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A.G. Lafley and Roger L. Martin HBR Press - FEB 2013
A Book Review
Market strategy consultant E-mail: email@example.com
About the authors
One more strategy book is out in the market. But this book is the one which will be liked from strategy consultants , business leaders to business school students because it has made “Strategy” simple and without Jargon through real life examples and practical insights. It’s more do-it-yourself book for managers and leaders who find strategy intimidating. From a practitioner perspective the book is very balanced. It has the balance of real world successful implementation of strategy in a corporate setting backed by the academic rigor and consulting background of the authors.
The book provides
• insights on how the strategy was implemented at P&G with insights of the authors former Procter & Gamble CEO Lafley • along with how strategy works from consulting and academic experience of Roger Martin’s work at Monitor and who is currently the dean of Rotman School of Management.
Strategy is all about winning
The authors assert that the essence of strategy is about winning and to achieve success leaders and organizations need to make tough choices. The authors provide frameworks which are simple, basic and practical. The pose and ask questions that separate true strategy from mission, vision, or planning.
They say that a winning strategy comes from deeply substantive hard thinking, and The authors provide real life examples from P&G on how the strategy has been implemented over a period. The books talks about how P&G developed or positioned its well-known brands in the global market.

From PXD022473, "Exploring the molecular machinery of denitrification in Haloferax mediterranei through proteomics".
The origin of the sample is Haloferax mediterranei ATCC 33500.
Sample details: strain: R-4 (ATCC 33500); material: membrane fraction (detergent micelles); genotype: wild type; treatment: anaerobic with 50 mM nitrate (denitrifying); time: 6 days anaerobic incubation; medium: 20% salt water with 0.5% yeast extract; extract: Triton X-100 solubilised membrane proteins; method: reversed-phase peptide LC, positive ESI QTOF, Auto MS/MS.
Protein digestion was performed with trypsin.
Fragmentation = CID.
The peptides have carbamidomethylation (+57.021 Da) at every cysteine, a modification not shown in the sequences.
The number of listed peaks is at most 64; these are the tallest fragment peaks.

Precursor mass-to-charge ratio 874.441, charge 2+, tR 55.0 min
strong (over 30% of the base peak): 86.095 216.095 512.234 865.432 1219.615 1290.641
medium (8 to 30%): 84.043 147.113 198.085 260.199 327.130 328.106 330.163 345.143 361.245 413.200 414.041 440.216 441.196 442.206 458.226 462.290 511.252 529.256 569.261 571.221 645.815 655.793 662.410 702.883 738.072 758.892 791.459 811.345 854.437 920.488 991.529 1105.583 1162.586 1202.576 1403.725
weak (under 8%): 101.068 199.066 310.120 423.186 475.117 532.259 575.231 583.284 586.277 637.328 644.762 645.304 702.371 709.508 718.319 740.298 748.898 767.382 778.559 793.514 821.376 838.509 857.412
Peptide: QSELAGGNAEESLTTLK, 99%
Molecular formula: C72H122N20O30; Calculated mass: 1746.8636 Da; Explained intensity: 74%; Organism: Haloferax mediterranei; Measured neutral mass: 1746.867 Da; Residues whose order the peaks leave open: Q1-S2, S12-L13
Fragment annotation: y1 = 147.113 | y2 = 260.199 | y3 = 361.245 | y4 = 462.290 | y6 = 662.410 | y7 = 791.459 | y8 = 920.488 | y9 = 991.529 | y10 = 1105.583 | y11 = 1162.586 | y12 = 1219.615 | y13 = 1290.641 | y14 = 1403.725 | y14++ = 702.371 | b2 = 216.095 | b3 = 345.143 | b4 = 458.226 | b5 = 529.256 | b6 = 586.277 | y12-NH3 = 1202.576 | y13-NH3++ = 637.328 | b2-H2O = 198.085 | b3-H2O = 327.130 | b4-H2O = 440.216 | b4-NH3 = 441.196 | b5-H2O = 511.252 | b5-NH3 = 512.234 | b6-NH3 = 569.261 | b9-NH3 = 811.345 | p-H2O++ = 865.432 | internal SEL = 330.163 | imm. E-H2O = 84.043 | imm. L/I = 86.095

Strategy is a set of Tactics
The authors argue that Strategy is a set of tactics. Winning through distinctive choices should be always-and-forever job of the top management in a company. If management continues to search for unique where-to-play and how-to-win choices that set the company apart, they should be able to further the success of the company. These two decisions — in what areas will the company compete, and on what basis will it do so — are the critical one-two punch to generate strategic advantage. According to the authors these two decisions, can't be considered independently or sequentially. In a great strategy, your where-to-play and how-to-win choices fit together and reinforce one another.
But the good news is that if we change the way we think about the problem of strategy versus execution, we can change the outcome.
What really matters is winning
The authors explain that many leaders tend to approach strategy in one of the following ineffective ways: (1) define strategy as a vision, (2) define strategy as a plan, (3) deny that long-term (or even medium-term) strategy is possible, (4) define strategy as the optimization of the status quo, or (5) define strategy as following best practices. The authors argue that what really matters is winning, and in book they provide five choices, a framework, and a process, for what is needed to win. The authors rightly argue that a set of good choices positions a firm for competitive advantage. The say that choice must be sufficiently compelling to generate management commitment to the choice in an engaged and energitic way.
Strategy = choice
The authors believe strategy can be defined and created using a simple framework that entails answering five questions — the same five questions, no matter the type, size or context of the organization. Lafley and Martin are blunt about what strategy is: "Strategy = choice." It's a set of choices on five issues: the business's winning aspiration; where to play; how to win; needed capabilities; needed management systems. It's a set of hard choices on five issues: The business's winning aspiration; What are company’s aspiration/goals in the short term, medium and long term of the company? Where to play; In which markets does the company want to focus on? In which market’s it doesn’t want to be in ? How to win; How has the company planned its strategy? Needed capabilities; Does it have the capabilities, resources and management systems for executing its strategy? The capabilities include deep consumer understanding, Innovation, Brand building, Go-to-market ability and ability to scale. Needed management systems. How they have been successful in executing their milestones?